Canadian-owned plane maker Bombardier is planning to relocate parts of its operations in Belfast, in Northern Ireland, to Morocco and Mexico in a move to reduce cost and meet competition, Belfast telegraph reported on Friday.
The company employing around 5,000 people in Belfast says to continue optimizing revenues and sales it needs to transfer parts of local activities to its sites in Morocco and Mexico.
“It is absolutely critical that we continue to transfer work packages in which we are no longer competitive so we can safeguard the long-term future of our Northern Ireland operation,” the company said.
More than 700 workers will be laid off this year as result of the decision, Belfast telegraph reports adding that around 1,080 other redundancies are planned for next year.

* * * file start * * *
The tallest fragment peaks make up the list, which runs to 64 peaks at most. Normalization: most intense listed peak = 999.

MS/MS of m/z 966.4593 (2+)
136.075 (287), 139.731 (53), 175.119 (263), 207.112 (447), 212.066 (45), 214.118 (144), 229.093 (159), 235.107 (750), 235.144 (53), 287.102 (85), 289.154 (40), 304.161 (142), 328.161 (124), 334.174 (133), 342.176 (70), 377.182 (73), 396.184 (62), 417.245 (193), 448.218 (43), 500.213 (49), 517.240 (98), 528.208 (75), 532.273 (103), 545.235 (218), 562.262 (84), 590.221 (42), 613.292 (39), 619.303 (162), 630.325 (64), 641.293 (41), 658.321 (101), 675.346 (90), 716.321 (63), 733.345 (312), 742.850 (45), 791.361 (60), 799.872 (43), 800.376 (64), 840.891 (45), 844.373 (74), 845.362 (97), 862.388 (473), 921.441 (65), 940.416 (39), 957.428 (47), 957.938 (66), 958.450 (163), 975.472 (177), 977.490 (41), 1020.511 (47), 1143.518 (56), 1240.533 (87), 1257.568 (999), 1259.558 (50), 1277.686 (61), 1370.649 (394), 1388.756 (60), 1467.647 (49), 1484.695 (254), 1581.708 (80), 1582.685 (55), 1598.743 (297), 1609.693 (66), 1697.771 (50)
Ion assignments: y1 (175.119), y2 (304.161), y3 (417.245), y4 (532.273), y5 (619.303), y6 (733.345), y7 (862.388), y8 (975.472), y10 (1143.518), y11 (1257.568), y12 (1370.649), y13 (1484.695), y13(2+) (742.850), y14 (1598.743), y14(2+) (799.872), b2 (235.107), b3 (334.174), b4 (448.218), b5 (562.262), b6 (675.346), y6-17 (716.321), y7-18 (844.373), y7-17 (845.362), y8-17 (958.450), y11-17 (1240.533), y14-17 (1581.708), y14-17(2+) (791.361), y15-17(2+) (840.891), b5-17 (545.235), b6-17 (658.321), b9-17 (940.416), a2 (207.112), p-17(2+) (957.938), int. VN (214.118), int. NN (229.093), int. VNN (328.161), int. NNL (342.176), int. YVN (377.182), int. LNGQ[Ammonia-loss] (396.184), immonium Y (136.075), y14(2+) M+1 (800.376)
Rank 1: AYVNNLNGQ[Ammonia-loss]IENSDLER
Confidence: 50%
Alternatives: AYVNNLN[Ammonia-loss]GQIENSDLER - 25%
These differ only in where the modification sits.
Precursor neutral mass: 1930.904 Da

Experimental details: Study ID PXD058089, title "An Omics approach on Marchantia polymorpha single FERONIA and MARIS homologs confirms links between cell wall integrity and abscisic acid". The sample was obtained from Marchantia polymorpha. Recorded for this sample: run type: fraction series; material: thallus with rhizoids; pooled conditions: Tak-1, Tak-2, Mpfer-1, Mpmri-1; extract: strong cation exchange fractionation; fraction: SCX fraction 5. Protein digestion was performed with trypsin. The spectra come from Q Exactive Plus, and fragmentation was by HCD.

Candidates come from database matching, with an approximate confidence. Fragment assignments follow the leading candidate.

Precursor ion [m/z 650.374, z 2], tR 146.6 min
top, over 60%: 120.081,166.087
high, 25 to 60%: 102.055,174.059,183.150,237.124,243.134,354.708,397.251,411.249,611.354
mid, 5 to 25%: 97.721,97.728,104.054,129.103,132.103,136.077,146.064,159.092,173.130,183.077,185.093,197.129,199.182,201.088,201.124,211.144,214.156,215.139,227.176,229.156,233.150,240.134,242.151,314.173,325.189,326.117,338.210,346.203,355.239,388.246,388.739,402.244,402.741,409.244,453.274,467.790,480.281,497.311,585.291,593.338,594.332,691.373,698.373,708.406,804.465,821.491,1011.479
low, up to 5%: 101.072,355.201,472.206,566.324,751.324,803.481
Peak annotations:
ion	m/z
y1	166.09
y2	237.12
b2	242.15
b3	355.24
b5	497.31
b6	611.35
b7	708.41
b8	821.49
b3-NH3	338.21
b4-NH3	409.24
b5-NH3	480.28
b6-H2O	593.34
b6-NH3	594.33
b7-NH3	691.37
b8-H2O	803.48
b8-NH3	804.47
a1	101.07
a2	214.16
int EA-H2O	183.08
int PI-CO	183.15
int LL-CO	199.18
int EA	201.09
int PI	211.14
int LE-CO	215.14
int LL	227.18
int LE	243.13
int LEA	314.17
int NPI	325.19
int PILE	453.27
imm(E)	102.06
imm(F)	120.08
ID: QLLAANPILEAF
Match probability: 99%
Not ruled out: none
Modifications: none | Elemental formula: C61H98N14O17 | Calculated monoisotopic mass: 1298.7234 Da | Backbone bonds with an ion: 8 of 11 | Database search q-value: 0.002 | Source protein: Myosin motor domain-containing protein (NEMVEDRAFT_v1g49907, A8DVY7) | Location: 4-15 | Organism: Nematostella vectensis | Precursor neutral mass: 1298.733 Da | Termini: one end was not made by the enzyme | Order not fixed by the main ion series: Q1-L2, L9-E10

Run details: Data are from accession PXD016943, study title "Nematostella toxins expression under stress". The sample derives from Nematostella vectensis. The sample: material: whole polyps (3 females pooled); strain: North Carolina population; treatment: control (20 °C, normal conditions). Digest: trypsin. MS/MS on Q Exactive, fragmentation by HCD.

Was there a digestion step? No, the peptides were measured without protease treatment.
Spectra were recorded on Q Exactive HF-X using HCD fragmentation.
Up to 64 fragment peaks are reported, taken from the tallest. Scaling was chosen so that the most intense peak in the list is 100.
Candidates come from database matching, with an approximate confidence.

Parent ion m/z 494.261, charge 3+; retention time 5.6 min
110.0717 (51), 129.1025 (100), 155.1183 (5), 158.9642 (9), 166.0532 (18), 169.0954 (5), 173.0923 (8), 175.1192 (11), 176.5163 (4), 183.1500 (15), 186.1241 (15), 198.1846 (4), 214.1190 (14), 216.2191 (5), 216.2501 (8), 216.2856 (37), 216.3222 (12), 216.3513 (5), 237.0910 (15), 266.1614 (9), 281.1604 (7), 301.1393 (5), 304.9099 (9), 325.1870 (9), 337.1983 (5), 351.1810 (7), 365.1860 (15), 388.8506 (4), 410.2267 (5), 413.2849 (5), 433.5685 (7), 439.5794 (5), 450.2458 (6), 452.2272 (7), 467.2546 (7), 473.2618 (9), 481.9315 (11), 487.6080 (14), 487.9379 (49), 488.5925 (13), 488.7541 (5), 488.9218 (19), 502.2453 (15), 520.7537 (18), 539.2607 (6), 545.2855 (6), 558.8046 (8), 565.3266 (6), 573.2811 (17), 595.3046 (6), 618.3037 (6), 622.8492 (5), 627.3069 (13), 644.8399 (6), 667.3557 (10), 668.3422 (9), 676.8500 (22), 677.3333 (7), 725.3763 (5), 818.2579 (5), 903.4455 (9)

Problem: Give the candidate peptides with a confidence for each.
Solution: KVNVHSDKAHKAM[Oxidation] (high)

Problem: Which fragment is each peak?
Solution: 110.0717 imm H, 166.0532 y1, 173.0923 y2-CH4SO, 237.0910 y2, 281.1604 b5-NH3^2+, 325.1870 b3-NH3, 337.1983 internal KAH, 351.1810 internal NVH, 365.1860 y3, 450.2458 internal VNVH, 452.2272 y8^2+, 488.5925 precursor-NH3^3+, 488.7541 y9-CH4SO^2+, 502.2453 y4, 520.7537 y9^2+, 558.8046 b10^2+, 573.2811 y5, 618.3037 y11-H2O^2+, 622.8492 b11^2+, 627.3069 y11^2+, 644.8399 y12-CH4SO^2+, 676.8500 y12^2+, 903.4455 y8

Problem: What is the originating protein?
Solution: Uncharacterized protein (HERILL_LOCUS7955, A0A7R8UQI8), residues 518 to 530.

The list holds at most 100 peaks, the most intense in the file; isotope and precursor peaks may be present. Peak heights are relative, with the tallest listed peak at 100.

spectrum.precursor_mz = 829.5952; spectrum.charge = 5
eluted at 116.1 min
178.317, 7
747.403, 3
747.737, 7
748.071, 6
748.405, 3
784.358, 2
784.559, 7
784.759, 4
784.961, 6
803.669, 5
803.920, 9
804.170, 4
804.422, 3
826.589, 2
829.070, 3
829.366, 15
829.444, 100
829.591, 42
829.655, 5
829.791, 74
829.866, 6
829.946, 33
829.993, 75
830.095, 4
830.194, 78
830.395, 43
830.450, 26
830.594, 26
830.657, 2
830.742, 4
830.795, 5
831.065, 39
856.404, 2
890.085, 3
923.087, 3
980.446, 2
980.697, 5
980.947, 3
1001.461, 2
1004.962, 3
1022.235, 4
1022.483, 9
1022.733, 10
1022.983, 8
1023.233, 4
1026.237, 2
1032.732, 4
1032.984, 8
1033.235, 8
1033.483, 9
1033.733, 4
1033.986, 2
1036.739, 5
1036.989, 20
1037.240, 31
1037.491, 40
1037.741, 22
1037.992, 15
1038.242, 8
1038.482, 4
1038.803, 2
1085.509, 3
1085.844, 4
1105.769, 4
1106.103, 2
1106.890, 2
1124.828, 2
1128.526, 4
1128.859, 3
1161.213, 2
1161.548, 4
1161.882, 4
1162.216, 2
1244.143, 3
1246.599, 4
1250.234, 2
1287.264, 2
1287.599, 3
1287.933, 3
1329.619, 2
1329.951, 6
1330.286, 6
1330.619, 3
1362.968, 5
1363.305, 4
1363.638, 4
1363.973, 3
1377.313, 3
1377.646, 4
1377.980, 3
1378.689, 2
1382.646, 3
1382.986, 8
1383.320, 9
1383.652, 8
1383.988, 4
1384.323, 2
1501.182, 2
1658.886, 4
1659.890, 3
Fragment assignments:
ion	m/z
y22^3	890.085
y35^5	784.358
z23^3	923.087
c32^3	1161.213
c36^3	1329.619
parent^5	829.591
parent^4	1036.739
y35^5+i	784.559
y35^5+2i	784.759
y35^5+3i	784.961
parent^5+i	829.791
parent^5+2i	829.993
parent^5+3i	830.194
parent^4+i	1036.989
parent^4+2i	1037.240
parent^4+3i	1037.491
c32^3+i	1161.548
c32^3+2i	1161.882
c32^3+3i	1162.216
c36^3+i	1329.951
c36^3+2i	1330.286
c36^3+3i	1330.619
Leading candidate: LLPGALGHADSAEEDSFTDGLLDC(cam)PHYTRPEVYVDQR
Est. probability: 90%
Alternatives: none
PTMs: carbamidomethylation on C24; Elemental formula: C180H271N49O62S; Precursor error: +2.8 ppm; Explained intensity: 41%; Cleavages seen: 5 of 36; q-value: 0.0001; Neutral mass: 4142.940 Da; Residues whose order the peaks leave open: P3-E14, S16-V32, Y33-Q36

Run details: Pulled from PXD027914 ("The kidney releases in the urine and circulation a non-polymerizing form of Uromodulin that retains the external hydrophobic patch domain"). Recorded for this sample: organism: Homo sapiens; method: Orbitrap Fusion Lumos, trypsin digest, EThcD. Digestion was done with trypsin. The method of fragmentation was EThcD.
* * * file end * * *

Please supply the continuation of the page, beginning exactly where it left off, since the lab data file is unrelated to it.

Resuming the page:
Bombardier Belfast produces “a range of aircrafts parts including the wings and fuselage of the flagship CSeries passenger jets.”
The Canadian company, established since 2014 in Casablanca, has produced aircrafts parts tailor-made for Canadian regional passenger jet, CRJ.
As Northern Ireland workers’ union criticises the new plan, the company indicated that “it regularly sends working parties from Belfast to Morocco, Mexico and other sites in the world including China and also hosts reciprocal working parties in Belfast.
Last year the company also announced delocalization of parts of its operations from Quebec to Morocco, Mexico and India as part of its cost reduction plans.
With its 80 global sites and 73,000 staff, the company which earned $20.1 billion in 2014, recorded a loss estimated at $4.9 billion during the third quarter of 2015.